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Monsters!: I Of The Beholder

July 13th, 2007

Both then and now, D&D drew on many sources for its bestiary, cribbing creatures from mythology and folklore. (It also stole from stories which had the benefit of copyright protection, but we’ll get to those in a later post.) Yet many of its most memorable denizens were wholly made up. In this installment, I’ll look at a few of my favorites.


The Kobold straddled the fence between “original” and “inspired by.” There were kobolds in folklore, but they’re not the yipping reptiles seen here. Kobolds were typically among the first monsters a budding 1st level adventurer faced. (Unless they visited one of our play group’s dungeons, in which the first creature encountered was probably a dragon.) Kobolds were the ultimate cannon fodder; they were even better than orcs in that they were extremely fragile.

Among that things that could kill a kobold:

  • A rock. A small one would suffice.
  • Running with scissors.
  • Subtle mockery.
  • Kittens.

In more recent years, I came to appreciate kobolds. When my friends and I were being reintroduced to 3rd edition D&D, one of our first major encounters was–to absolutely no one’s surprise–a lair full of them. However, being thirtysomethings with a somewhat more enlightened approach toward sentient creatures, we set aside our rocks and subtle mockery and decided to talk to them instead. We thought, “Hey, they’re evil, but at least they’re lawful evil.” It turned out that all they wanted was a little help in locating and returning their pet baby dragon. To that end, they gave us a guide named Meepo. Meepo became an ongoing non-player character in our campaign, assuming an increasingly prominent status in the game world and even attending my own character’s wedding. He was a good friend, and he never struck me as particularly evil. We never once bunged a rock at him.

 
The Stirge was another bane to first-time dungeon delvers, a blood-drinking cross between a bird, bat and mosquito. One of them wasn’t much of a problem, but note that the “No. Appearing” was 3-30…
 
I’ve never been quite sure why the Black Pudding was a pudding and not, for instance, a meringue. It was the largest and deadliest of the classic D&D blobs, which included the Green Slime, Grey Ooze, and Ochre Jelly.

An adventurer who didn’t want to find himself digested by a blob needed to be aware of their various immunities. Puddings were vulnerable to fire, but not cold. Jellies could be hurt by both cold and heat, but oozes were immune to either. Lightning bolts could kill an ooze, but would split a jelly or pudding into two or more creatures.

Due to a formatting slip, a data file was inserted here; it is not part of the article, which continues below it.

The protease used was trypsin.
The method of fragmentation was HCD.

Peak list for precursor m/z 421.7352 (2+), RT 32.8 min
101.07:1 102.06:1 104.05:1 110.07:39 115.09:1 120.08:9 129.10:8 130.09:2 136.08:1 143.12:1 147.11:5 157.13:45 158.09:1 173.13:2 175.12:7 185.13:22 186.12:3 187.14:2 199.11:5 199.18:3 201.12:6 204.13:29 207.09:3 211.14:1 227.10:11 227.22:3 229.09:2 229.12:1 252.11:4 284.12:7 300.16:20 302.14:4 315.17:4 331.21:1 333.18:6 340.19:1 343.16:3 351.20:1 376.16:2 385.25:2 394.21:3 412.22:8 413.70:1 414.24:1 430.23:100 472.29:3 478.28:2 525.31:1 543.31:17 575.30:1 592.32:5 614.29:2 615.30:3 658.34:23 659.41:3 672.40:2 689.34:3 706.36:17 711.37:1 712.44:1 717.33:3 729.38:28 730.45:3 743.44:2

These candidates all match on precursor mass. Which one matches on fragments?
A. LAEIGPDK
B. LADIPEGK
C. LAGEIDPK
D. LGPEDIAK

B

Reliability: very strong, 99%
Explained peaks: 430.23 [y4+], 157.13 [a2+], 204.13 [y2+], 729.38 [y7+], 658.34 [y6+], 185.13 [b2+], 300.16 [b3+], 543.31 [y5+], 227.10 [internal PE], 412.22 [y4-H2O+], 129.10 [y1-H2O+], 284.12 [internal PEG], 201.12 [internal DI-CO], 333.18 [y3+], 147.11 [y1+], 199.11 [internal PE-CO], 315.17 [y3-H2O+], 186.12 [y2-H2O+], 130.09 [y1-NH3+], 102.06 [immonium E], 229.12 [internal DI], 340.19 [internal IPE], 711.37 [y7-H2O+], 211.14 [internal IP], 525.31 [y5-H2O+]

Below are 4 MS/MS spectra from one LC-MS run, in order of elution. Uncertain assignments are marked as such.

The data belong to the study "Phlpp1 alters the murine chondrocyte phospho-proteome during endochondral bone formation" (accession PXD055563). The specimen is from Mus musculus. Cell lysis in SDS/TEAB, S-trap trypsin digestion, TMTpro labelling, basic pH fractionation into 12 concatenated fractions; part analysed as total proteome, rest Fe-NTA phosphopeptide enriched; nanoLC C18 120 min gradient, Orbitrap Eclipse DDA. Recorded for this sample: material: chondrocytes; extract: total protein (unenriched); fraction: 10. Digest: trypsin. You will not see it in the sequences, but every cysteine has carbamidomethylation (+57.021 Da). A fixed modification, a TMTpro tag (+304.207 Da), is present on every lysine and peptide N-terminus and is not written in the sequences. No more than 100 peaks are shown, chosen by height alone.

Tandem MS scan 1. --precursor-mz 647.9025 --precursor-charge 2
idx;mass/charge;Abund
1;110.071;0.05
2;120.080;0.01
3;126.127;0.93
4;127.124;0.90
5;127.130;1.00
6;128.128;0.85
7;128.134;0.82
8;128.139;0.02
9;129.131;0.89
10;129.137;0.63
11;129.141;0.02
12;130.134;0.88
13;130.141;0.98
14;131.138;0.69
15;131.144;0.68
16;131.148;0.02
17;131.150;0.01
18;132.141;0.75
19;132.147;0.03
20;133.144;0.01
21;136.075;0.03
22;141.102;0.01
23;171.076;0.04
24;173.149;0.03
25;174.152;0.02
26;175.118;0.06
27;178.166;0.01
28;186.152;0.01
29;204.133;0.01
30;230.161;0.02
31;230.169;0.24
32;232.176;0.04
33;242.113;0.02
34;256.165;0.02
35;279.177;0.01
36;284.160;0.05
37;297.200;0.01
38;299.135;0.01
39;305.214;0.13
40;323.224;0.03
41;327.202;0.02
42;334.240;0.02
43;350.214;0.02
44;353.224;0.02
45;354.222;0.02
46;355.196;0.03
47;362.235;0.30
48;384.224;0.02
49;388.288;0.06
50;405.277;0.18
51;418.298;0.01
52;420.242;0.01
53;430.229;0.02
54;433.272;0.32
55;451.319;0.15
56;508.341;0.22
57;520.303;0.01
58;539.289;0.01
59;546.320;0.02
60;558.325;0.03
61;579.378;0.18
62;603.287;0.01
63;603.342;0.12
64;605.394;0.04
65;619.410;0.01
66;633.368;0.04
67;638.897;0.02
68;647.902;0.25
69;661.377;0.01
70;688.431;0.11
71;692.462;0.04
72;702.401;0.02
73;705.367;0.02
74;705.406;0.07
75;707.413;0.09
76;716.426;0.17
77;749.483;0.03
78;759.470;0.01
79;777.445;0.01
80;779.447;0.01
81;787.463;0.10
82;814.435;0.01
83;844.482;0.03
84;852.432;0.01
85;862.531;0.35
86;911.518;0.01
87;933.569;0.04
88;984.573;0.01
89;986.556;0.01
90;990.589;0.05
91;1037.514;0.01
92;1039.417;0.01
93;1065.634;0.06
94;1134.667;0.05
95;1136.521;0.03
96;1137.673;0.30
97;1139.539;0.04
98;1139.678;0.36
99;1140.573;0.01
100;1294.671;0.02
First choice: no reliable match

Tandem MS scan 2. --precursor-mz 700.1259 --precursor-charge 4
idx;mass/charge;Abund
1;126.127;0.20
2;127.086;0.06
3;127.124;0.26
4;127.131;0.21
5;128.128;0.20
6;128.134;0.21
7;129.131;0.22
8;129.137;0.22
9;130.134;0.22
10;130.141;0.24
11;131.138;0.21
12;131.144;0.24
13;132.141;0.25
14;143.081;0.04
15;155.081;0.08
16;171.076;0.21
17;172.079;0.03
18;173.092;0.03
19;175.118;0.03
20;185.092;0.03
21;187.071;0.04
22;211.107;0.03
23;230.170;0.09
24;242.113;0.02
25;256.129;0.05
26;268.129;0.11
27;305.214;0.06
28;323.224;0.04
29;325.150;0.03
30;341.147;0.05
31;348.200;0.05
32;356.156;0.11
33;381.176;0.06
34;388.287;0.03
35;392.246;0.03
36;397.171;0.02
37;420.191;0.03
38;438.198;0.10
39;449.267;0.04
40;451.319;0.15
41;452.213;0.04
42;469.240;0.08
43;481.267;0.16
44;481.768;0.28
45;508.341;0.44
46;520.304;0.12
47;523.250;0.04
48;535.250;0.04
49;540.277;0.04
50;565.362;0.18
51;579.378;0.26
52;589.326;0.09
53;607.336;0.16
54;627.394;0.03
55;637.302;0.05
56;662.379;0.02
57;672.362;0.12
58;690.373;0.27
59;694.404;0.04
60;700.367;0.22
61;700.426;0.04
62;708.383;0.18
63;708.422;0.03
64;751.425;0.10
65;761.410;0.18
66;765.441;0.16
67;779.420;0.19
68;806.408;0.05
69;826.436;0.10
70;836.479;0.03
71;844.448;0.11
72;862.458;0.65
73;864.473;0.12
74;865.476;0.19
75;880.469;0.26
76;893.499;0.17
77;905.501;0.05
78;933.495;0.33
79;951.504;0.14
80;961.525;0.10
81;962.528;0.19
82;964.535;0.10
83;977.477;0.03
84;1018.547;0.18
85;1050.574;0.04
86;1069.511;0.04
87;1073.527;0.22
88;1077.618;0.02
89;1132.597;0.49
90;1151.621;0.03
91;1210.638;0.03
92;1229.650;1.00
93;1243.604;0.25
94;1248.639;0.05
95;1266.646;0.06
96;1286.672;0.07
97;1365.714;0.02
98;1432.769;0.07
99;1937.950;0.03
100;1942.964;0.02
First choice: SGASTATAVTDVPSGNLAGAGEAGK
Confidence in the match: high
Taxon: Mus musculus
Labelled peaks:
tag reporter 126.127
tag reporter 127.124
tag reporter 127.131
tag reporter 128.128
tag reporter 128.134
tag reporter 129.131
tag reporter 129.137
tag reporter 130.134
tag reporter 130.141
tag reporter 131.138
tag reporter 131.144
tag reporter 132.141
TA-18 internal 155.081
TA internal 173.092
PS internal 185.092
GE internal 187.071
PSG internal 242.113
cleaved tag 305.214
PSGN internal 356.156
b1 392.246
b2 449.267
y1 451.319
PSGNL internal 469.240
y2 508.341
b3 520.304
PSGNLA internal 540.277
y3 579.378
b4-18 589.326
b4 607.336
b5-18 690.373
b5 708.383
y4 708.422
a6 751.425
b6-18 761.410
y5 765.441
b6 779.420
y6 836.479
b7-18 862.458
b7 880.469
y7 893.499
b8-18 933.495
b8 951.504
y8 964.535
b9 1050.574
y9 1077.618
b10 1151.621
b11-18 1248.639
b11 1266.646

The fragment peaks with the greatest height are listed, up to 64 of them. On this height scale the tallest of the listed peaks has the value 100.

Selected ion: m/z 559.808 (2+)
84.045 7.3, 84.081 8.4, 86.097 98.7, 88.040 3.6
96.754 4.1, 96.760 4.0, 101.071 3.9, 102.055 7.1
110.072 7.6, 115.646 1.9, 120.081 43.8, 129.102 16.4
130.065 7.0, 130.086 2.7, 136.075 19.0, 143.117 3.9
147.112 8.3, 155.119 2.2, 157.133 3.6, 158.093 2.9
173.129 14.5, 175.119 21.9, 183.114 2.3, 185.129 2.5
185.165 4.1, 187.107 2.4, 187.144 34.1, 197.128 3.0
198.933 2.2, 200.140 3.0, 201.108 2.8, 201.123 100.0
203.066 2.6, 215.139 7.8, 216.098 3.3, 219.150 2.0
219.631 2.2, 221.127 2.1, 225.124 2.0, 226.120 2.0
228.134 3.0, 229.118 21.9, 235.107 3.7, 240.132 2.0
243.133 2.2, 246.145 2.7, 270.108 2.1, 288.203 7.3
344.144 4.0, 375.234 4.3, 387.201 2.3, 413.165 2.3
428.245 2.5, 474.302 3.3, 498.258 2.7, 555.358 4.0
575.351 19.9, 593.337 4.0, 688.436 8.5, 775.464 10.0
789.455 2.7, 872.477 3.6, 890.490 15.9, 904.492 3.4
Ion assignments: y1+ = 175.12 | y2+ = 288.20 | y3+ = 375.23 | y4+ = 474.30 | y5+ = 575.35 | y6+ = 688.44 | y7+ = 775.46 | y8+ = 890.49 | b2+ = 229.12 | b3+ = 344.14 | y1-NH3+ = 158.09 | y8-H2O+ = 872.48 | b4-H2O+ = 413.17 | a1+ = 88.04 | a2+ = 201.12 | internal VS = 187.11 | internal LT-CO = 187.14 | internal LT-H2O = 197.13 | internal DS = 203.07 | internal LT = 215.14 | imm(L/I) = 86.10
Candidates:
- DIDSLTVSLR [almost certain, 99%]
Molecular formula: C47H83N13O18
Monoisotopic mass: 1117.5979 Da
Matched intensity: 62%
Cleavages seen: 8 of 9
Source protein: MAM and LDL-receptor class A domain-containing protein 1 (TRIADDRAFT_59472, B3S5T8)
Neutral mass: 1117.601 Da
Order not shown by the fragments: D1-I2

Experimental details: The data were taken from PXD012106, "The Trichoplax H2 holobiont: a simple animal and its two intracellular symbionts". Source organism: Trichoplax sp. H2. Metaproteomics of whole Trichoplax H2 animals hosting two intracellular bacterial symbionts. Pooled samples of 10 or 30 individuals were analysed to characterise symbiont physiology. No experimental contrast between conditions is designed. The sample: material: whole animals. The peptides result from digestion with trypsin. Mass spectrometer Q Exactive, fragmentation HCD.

It also helped to know the color “ochre” when you saw it. We learned a lot of obscure and archaic (real-life) terms back then: caryatid, glaive-guisarme, and of course, bastard sword. Hee, hee.

 
Old-school D&D monsters were certainly a colorful bunch. The Purple Worm was one of the most fearsome things one was likely to run into underground. Why purple? Why not? If you stuck around to criticize its color scheme, you were likely to be swallowed whole. And unlike Star Wars‘ Sarlacc, there was none of that “slowly digested over a thousand years” crap. Six combat rounds spent inside its stomach, and you were dead. Twelve, and you were worm poop.
 
To this very day, one of the most terrifying beasts of all D&D-dom is the Beholder. If you saw one, you hoped that it hadn’t seen you first. Except that this was impossible, because if a beholder has anything going for it, it’s visual acuity.

Each of a beholder’s eleven eyeballs had a unique power ranging from telekinesis to an instant death ray. An unlucky party of heroes would find itself put to sleep, turned to stone and disintegrated, yet the beholder was only warming up. Did I mention that its central eye negated its opponents’ magic spells?

As fearsome as beholders were in the game world, they have been found somewhat lacking in spin-off media. While beholders remain immune to subtle mockery, the first Dungeons & Dragons movie demonstrated that they were, in fact, easily distracted by bunging a rock at them. (Disappointingly, this never worked during our game sessions.) And in the D&D animated series, one was destroyed by showing it a pretty flower, because (wait for it) “beauty is in the eye of the beholder.”

Next: Tentacles! Tentacles! Tentacles!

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